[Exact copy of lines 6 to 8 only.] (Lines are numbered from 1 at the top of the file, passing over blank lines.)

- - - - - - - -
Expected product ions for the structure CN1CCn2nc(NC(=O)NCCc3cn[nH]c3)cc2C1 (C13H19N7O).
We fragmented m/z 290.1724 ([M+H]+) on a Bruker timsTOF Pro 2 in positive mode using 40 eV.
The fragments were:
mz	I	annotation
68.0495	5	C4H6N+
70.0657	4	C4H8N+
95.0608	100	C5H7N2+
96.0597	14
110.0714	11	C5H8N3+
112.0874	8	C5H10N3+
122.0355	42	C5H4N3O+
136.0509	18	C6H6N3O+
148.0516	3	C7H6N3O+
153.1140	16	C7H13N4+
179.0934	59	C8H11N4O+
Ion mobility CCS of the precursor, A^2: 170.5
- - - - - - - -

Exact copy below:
70.0657	4	C4H8N+
95.0608	100	C5H7N2+
96.0597	14